Arizona State University’s journalism school will be getting a new dean next month, but she has come under fire this week over alleged racist incidents.
Beginning on July 1, Dr. Sonya Forte Duhé will take her seat as the next dean of the Walter Cronkite School of Journalism and Mass Communication.
She moved from Loyola University New Orleans where she was the director of the school of communication and design.
A public conversation about Duhé's past was sparked on Tuesday, after she tweeted about the ongoing protests following George Floyd's death.
In the tweet, she posted a picture and the comment, “For the family of George Floyd, the good police officers who keep us safe, my students, faculty and staff. Praying for peace on this #BlackOutTuesday.”
Whitney Woods, a former student of Duhé at Loyola, responded, calling her a racist.
"Her tweet just kind of made me really look back and reflect on a time I hadn't really processed thoroughly in five years," said Woods.
Woods was in the School of Communications between 2011 and 2015. She said Duhé has a history of making racist and insensitive remarks.
"I think it was four years of microaggressions and comments and statements that were always let go by the wayside. Routinely about messy hair, being too tan, or you had to fit her certain look," said Woods. "She didn't think that I was black. She was like, 'Oh I didn't know that you were black because you don't act black.' And she asked me what my roots were. I took that as, my mom is from Texas and my dad is from California. And she was like, 'No, your African roots.'"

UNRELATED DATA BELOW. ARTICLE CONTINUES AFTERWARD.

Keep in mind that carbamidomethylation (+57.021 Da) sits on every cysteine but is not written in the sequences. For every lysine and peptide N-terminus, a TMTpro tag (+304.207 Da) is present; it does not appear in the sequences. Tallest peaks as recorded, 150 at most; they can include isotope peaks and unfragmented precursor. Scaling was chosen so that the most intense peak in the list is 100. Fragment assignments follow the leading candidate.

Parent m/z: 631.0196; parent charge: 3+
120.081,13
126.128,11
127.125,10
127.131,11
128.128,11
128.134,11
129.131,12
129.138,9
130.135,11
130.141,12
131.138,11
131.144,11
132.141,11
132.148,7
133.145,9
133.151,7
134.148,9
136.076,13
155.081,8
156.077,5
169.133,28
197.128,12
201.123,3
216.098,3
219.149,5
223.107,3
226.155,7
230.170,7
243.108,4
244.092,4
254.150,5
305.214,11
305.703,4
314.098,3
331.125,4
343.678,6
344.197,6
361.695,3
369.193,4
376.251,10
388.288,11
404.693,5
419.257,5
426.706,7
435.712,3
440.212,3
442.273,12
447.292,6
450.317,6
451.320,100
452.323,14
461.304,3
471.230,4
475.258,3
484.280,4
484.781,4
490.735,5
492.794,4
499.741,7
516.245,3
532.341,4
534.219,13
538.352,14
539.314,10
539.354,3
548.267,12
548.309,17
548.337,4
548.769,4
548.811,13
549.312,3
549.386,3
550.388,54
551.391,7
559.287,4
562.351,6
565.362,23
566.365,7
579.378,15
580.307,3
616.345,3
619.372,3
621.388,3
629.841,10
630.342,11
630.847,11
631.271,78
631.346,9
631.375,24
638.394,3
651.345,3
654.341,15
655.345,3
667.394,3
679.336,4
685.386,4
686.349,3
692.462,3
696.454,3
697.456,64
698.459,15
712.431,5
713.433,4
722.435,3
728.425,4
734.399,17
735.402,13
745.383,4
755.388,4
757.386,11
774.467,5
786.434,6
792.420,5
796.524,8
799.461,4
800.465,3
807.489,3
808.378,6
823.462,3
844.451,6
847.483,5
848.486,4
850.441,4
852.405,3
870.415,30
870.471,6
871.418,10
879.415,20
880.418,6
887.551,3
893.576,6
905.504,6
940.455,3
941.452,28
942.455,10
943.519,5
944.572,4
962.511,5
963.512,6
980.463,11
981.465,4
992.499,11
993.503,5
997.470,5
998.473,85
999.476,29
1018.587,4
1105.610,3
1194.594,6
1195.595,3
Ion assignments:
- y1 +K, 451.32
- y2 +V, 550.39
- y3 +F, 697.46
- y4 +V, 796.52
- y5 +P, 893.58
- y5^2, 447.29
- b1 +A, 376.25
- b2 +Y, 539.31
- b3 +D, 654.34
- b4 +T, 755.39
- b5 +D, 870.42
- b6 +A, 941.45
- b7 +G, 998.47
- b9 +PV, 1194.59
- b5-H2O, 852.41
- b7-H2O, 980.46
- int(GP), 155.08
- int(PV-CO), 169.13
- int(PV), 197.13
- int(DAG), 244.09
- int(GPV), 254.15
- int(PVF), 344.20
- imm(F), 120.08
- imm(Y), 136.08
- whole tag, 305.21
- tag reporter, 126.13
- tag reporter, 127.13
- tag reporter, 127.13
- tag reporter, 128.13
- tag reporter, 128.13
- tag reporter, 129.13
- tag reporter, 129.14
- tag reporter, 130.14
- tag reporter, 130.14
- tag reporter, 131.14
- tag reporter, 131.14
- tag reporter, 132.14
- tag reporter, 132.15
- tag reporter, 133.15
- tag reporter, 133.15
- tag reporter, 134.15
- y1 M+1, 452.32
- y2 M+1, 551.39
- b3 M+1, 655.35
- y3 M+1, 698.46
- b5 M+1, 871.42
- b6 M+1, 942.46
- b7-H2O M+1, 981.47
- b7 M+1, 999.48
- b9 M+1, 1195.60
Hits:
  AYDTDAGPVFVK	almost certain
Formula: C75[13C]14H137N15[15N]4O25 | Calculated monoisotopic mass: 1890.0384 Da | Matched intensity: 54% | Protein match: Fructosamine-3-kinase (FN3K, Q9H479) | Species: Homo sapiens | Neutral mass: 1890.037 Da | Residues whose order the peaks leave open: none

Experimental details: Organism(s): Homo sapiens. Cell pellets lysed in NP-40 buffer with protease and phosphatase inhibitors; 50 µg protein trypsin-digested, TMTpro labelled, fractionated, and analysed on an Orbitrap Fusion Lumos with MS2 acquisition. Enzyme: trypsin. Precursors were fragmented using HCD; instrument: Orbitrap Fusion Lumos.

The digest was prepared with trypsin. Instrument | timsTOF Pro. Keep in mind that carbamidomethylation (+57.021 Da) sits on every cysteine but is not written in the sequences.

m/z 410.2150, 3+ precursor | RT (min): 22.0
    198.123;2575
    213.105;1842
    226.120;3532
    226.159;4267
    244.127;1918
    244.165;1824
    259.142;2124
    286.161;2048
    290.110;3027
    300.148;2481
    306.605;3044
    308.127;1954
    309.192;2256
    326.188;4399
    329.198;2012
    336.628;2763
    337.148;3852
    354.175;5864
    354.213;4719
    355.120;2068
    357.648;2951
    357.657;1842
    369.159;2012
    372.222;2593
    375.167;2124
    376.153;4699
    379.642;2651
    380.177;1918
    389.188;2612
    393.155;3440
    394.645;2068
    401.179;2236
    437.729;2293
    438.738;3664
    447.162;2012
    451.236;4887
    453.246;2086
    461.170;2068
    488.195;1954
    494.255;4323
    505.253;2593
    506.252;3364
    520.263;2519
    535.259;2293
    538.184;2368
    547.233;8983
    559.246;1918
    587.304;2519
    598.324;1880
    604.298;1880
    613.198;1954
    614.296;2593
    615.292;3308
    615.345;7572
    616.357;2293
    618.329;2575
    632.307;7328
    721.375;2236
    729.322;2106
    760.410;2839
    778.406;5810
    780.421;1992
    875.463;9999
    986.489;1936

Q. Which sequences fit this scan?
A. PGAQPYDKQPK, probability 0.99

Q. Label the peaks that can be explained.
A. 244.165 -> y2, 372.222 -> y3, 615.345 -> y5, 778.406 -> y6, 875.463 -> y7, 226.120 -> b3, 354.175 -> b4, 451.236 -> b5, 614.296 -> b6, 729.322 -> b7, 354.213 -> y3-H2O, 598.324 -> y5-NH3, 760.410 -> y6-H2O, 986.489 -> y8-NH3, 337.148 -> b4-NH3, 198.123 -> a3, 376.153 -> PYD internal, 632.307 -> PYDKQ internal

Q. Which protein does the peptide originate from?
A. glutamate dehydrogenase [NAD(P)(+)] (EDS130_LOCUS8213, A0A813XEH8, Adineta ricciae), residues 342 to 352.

Woods said she filed a formal complaint against Duhé in 2014.
ASU's Provost Mark Searle said the university is looking into claims made against Duhé.
In an interview with The State Press, Searle said when he spoke to Duhé, she expressed regret for the tweet.
The State Press also reports that additional students of Duhé complained about references to their voice and overall appearance that were alleged to be insensitive and disrespectful.
"There are so many different ways to get your message across about your appearance and being camera-ready than telling someone with curly hair or a black girl who has kinky or natural hair to come to class with it straight or be camera-ready being straight," said Woods.
After the Twitter threads started surfacing this week, Cronkite students began pushing to remove Duhé as their next dean.
After hearing of the allegations, ASU responded Thursday, saying:
Over the last 24 hours the university has been made aware of concerns about Sonya Forte Duhé and her past treatment of students, and in particular, students of color, at Loyola University in New Orleans. Our commitment to diversity and inclusion is unwavering at Arizona State University. We will be looking into the concerns brought to our attention.
Loyola University New Orleans also responded to the allegations, saying Friday:
Loyola University New Orleans is committed to racial equity and does not condone behavior that does not live up to our values. We encourage our community to come forward with such complaints, and we thoroughly investigate and act upon those findings. We also maintain student trust and employee privacy by not publicly discussing those cases. We do not publicly disclose the outcome of any employment investigations or findings - whatever the outcome -- but we can and do participate fully in the vetting of candidates by other institutions.
Duhé has not responded to ABC15's request for comment.